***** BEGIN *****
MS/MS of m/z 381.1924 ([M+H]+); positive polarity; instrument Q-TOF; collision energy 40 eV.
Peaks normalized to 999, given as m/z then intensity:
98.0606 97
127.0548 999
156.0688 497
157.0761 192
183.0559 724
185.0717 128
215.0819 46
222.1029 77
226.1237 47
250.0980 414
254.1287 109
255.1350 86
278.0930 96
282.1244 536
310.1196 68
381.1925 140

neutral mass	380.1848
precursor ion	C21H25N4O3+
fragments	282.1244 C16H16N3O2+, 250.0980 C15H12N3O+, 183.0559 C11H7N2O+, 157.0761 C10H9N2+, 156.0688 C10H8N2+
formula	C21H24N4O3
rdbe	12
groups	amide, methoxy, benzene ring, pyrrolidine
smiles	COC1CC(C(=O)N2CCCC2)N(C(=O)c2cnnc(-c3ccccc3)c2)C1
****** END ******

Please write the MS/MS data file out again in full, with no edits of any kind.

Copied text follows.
MS/MS of m/z 381.1924 ([M+H]+); positive polarity; instrument Q-TOF; collision energy 40 eV.
Peaks normalized to 999, given as m/z then intensity:
98.0606 97
127.0548 999
156.0688 497
157.0761 192
183.0559 724
185.0717 128
215.0819 46
222.1029 77
226.1237 47
250.0980 414
254.1287 109
255.1350 86
278.0930 96
282.1244 536
310.1196 68
381.1925 140

neutral mass	380.1848
precursor ion	C21H25N4O3+
fragments	282.1244 C16H16N3O2+, 250.0980 C15H12N3O+, 183.0559 C11H7N2O+, 157.0761 C10H9N2+, 156.0688 C10H8N2+
formula	C21H24N4O3
rdbe	12
groups	amide, methoxy, benzene ring, pyrrolidine
smiles	COC1CC(C(=O)N2CCCC2)N(C(=O)c2cnnc(-c3ccccc3)c2)C1